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Soccer’s anti-racism playbook is failing players — ‘A wholesale change in approach is needed’

Field staff place a board with the Serie A crest and the slogan of the anti-racism campaign before a match on March 19, 2023, in Rome. (Ivan Romano/Getty Images)
Field staff place a board with the Serie A crest and the slogan of the anti-racism campaign before a match on March 19, 2023, in Rome. (Ivan Romano/Getty Images) (Ivan Romano via Getty Images)

The racial slurs and taunts bombarded Mike Maignan, and all he could do was wander, hurt and helpless. They flew from the stands of an Italian soccer stadium and rained down on a vast, green field that supposedly doubles as a safe space. But they rained, gleefully, without fear or consequence, and … “What do you want me to say?” Maignan later wrote.

He could join a chorus of millions condemning racism. He could call for lifetime bans and prosecution of the fans who made him feel subhuman. But why?

“As long as these events are treated as 'isolated incidents' and no comprehensive action is taken, history will repeat itself again, and again, and again,” he warned — and not on Saturday night, after he and his AC Milan teammates walked off a Serie A pitch amid “monkey” chants.

Maignan, a French goalkeeper, wrote those words after being racially abused by fans in 2021.

He is one of many Black footballers who've endured racism. One of many who've pleaded with the game’s guardians to make it stop. And those guardians have failed him. They’ve failed Romelu Lukaku and Mario Balotelli and Vinícius Junior. They’ve failed countless innocent players, players who’ve lost faith in a sport unwilling to protect them, players such as Kasey Palmer, a Jamaican midfielder subjected to monkey gestures on Saturday while playing for Coventry City in the English Championship.

“I'll be honest,” Palmer wrote afterward. “It feels like things will never change, no matter how hard we try.”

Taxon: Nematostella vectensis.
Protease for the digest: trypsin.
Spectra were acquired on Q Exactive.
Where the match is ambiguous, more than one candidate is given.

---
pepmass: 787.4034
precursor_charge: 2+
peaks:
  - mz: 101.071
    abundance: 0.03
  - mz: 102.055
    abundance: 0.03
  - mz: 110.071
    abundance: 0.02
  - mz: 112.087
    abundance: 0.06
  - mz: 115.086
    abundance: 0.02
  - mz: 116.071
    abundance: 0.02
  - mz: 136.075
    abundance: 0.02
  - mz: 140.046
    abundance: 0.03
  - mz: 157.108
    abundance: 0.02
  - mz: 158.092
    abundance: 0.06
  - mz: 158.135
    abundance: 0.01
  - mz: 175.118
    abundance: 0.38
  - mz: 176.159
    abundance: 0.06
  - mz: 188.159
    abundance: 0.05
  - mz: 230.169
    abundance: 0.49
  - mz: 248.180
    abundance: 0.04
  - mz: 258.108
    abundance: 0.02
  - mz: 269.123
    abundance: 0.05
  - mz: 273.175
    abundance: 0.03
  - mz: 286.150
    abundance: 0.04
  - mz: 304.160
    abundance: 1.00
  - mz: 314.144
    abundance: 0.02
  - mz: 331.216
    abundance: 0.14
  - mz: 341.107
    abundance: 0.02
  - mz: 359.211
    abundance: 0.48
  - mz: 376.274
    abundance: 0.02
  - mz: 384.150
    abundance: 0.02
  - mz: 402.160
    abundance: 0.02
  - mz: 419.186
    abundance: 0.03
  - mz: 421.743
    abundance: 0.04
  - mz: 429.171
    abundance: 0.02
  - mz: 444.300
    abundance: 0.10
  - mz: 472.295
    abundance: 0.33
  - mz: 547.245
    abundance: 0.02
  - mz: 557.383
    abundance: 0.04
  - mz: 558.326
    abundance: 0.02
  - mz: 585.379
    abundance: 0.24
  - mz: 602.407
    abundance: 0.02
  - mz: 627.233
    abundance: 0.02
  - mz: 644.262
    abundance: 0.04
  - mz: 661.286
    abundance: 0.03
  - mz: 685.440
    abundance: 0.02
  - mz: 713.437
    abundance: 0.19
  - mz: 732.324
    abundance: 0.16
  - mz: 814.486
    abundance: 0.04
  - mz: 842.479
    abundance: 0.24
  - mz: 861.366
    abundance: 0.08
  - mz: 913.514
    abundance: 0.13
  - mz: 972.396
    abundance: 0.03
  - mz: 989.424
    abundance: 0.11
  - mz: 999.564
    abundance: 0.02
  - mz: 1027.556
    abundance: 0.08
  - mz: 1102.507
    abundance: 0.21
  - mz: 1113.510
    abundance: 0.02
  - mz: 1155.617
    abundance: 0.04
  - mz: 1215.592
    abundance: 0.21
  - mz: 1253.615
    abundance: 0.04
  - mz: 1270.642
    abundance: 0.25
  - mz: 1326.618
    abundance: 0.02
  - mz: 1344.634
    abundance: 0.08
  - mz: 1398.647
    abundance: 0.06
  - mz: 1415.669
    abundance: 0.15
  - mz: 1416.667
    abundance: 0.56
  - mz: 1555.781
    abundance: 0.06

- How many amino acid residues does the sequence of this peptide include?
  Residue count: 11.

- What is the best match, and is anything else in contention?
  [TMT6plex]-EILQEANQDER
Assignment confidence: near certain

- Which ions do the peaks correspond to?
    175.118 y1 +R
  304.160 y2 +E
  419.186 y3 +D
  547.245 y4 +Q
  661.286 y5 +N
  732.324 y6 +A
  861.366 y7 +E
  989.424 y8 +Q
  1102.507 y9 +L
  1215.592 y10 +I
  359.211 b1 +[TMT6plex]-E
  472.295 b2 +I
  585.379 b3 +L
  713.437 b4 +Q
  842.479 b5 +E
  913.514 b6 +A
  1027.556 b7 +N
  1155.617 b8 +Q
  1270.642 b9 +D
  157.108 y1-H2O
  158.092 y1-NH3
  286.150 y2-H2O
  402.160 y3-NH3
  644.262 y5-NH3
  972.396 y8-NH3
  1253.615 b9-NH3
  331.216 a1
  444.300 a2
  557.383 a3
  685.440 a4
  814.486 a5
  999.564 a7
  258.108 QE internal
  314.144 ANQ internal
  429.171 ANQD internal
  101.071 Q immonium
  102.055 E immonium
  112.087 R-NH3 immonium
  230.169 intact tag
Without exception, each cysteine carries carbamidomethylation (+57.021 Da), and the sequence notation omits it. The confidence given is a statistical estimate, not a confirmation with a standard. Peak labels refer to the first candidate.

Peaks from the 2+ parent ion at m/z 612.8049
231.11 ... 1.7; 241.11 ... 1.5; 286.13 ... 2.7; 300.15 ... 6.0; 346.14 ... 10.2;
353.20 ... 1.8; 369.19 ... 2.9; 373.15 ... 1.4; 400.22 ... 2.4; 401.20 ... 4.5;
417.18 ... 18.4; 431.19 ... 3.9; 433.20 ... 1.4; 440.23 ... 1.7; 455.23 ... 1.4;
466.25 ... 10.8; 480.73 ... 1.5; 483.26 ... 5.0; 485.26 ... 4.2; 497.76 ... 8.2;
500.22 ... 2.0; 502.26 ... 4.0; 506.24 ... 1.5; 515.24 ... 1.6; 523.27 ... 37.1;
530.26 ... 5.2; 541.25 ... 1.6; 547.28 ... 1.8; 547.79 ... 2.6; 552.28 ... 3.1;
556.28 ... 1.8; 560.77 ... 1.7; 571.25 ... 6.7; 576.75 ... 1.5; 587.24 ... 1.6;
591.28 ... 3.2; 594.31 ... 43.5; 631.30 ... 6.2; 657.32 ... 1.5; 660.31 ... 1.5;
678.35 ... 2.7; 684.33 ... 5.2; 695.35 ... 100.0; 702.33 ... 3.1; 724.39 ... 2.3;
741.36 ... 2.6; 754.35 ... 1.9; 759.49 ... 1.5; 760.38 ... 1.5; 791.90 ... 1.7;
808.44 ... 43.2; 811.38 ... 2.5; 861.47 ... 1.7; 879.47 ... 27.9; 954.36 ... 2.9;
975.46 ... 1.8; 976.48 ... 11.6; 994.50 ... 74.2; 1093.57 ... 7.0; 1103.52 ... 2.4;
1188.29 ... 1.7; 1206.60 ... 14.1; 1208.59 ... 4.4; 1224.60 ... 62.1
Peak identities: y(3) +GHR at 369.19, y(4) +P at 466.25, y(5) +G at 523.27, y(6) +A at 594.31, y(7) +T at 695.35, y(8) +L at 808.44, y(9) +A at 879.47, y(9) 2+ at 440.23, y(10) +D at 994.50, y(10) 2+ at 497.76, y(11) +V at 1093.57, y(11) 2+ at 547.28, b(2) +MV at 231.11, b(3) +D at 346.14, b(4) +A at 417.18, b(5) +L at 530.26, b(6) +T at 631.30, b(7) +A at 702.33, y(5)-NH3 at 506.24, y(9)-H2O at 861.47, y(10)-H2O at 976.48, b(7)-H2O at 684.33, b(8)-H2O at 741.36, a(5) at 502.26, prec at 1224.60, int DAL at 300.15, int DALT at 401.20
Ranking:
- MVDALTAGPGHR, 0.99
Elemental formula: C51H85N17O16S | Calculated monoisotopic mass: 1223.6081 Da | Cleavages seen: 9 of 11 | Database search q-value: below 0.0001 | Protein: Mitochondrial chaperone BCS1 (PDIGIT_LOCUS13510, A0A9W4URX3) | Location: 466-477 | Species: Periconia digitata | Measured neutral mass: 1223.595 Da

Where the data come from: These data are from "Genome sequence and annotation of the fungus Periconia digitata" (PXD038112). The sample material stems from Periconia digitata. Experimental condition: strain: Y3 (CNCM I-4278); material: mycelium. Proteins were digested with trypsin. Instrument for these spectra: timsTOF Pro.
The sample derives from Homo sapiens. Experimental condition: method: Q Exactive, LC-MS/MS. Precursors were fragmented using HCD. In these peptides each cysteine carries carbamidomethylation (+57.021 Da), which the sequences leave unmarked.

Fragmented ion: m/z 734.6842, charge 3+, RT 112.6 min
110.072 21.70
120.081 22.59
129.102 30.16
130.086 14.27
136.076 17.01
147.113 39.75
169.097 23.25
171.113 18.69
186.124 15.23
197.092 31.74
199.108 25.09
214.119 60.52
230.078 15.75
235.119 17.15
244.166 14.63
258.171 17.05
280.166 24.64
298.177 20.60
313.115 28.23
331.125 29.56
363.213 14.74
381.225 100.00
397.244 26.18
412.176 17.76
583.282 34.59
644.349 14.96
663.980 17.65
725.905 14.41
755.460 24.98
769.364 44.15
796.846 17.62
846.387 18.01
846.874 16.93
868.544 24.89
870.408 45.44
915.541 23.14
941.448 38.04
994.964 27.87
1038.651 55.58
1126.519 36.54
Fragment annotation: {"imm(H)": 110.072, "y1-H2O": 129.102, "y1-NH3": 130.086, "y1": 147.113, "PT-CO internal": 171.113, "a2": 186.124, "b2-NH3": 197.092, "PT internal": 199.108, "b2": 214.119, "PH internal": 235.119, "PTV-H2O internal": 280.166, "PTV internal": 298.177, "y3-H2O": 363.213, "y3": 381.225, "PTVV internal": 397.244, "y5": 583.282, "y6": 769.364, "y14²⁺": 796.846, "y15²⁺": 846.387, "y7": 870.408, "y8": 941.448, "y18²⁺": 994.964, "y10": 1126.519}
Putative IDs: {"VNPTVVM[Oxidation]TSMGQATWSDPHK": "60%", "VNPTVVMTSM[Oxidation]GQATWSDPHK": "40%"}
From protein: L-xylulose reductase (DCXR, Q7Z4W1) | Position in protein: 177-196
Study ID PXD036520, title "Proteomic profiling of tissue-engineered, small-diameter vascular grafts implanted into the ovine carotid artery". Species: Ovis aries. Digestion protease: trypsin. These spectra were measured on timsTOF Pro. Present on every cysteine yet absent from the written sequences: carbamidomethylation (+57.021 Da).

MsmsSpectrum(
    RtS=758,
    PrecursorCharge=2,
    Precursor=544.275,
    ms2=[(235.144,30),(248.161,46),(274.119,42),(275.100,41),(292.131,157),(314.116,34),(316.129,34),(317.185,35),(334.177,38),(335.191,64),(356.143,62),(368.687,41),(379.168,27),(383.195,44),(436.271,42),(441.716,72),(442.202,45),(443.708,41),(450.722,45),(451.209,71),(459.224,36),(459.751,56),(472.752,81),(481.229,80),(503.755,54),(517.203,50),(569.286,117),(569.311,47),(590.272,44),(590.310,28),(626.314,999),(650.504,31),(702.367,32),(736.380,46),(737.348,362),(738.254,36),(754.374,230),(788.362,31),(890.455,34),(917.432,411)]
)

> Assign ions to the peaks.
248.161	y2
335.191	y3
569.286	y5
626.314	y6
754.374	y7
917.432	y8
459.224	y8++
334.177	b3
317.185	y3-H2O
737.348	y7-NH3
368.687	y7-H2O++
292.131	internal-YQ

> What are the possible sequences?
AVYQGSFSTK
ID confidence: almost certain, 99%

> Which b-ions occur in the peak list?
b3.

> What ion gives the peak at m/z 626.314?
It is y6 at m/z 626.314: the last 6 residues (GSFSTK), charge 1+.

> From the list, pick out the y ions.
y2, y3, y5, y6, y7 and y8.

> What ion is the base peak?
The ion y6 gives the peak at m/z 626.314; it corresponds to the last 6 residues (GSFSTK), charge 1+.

It feels that way because racism is a deeply ingrained societal ill, but also because soccer’s governing bodies have failed to address it.

“We made press releases, advertising campaigns, protocols,” Maignan bemoaned Sunday, the morning after he suffered repeated racial abuse from Udinese fans, the 36th racist incident documented in Italian soccer this season alone. “And nothing has changed.”

Leagues and national soccer federations, all overseen by FIFA, have devised a spineless approach. They make forceful statements, but in practice, they place the onus on Black players. They often tout their three-step protocol: public address announcement, match suspension, and finally, if the abuse continues, match abandonment. But they rarely, if ever, see it through to Step 3 — and they largely rely on victims to trigger the steps.

That, precisely, is what happened Saturday in northeast Italy. “The first time, I went to get the ball, and I heard people call me ‘monkey,’ but I didn’t say anything,” Maignan told Sky Italia. Nor did anyone else, so, when “they did it again,” Maignan explained, “I asked the bench for help.” Finally, in the 33rd minute, as chanting continued, he left his goal and walked toward the sideline. Only then did the referee whistle and suspend the match.

Maignan knew that others surely had heard the abuse.

“The spectators who were in the stands, who saw everything, who heard everything but chose to keep quiet, you are complicit,” he later wrote.

But it’s worth exploring why they kept quiet. Perhaps the answer is basic social psychology. Or, perhaps, it’s that nobody has ever incentivized speaking up.